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Does The Marine Macrobenthos Community Recover After An Oil Spill? 10 Years Since The Nissos Amorgos Disaster In Venezuelan Gulf, Caribbean Sea | 9465
ISSN: 2155-9910

Journal of Marine Science: Research & Development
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Does the marine macrobenthos community recover after an oil spill? 10 years since the Nissos Amorgos disaster in Venezuelan Gulf, Caribbean Sea

International Conference on Oceanography & Natural Disasters

Severeyn H, Garc?a de Severeyn Y, Nava M and Morales F

Posters: J Marine Sci Res Dev

DOI: 10.4172/2155-9910.S1.003

Abstract
In 1997, 25.000 barrels of petroleum were spilled along 40 Km of marine costs in Venezuelan Gulf, where we carried out, two years before, benthonic macro invertebrates (BMI) inventories. In order to monitor the ecosystem "recovery", we repeated inventories five (2003) and 10 years (2011) later. Before the spill, the BMI community was constituted by 75 species: 30 gastropod mollusks (GM), 28 bivalve mollusks (BM), 11 annelids (A) and 6 crustaceans (C). After five years this conformation became 27GM, 26BM, 5A and 3C. Although diversity only decreased 16% (12 species), the composition changed: out of the 75 MIB before the spill, only reappeared 31% (10BM, 9GM, 3A and 1C). This meant a reduction of 69% of the originally present species (OPS). After 10 years, the diversity increased 1.76 times (122 species: 48BM, 36GM, 19C and 17A, plus 2 new Echinoderm species. Out of these 122 species only 36 were OPS (16BM, 15GM, 4C and 1A). Therefore, 52% of the OPS remain without returning. Our results contradict the classic theory of marine ecosystem recovery affected by oil spills, ie. To return to its "original condition" are required 2-3 years . Indeed, this investigation indicates that recovery of Ca?o Sagua BMI community will take at least one more decade. But, will the BMI return to their original condition? The probability is extremely low. The most likely scenario will be, at a time difficult to estimate, a new assemblage of BMI species in equilibrium, with a mixture of OPS and new ones. This means that, in terms of the original ecosystem condition, BMI will never recover since the its trophic structure never will be the same.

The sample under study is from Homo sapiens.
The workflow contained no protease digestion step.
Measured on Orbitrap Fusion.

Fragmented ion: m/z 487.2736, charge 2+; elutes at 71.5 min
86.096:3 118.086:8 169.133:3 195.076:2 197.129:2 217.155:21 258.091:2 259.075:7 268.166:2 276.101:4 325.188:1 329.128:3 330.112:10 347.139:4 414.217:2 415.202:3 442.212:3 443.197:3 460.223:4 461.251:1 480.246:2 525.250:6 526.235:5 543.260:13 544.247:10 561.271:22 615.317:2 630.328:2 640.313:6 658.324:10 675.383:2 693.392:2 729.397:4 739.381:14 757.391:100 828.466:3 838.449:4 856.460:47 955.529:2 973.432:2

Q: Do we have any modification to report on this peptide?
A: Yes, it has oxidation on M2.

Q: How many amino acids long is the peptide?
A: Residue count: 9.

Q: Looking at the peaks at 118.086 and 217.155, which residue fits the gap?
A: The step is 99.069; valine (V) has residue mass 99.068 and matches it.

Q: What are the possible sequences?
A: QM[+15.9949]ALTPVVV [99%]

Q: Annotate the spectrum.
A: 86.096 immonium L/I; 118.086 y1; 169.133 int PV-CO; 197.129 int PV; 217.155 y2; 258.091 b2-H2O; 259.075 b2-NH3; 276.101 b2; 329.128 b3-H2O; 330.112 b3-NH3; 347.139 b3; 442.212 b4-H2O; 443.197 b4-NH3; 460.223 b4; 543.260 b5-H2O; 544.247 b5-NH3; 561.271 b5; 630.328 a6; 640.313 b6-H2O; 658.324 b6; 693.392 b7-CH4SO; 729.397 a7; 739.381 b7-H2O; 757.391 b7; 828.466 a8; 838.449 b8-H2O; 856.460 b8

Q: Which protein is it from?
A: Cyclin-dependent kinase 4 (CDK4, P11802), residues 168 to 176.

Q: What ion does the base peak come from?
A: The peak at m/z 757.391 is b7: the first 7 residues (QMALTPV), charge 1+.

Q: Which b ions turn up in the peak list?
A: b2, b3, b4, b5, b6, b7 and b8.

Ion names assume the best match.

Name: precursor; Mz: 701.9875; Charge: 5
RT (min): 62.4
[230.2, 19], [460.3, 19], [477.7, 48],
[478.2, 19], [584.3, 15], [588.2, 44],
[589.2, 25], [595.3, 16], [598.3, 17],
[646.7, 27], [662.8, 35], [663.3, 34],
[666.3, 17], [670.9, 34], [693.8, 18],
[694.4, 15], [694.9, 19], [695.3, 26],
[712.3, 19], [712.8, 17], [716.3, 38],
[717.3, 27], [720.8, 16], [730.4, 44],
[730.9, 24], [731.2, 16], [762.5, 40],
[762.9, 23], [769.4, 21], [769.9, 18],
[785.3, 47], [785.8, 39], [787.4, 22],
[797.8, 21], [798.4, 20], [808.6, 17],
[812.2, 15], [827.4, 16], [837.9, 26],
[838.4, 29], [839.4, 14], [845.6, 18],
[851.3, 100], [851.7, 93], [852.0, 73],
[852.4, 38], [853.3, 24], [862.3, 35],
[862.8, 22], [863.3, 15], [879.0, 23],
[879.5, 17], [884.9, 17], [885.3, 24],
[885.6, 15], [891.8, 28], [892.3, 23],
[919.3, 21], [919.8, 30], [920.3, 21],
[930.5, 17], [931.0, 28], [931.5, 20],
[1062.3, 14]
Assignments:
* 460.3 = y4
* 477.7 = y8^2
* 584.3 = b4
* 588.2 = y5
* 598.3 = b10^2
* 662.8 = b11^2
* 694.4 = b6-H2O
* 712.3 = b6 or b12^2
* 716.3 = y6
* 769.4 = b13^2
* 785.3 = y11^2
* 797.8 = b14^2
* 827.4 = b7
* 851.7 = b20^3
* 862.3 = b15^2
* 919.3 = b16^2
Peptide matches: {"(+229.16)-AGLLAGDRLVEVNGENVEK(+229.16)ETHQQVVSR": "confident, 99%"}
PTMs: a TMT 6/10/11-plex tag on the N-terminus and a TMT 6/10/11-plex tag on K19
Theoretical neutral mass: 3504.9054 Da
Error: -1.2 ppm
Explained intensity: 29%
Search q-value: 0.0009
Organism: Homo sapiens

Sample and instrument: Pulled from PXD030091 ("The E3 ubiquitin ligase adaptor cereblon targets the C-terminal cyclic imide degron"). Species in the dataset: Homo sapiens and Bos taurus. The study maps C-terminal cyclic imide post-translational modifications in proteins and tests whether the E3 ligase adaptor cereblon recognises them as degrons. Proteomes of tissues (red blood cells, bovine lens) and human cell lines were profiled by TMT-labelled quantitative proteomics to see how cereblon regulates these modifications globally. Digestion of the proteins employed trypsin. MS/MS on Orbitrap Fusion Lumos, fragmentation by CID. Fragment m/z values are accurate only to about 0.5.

Biography
Hector Severeyn was the first biologist of Universidad del Zulia (1983), completed a Master in Science (1990) and a Doctoral degree (1993) at The University of Maryland, College Park, USA., and postdoctoral positions at Texas A&M University, College Station, USA (1998) and Florida Institute of Technology, USA (2010-2011). At present is a Emeritus Professor of University of Zulia and member of the Editorial Board of the scientific journal CIENCIA. He has published more than 40 scientific papers and attended to more than 100 congress, conferences and meetings around the world.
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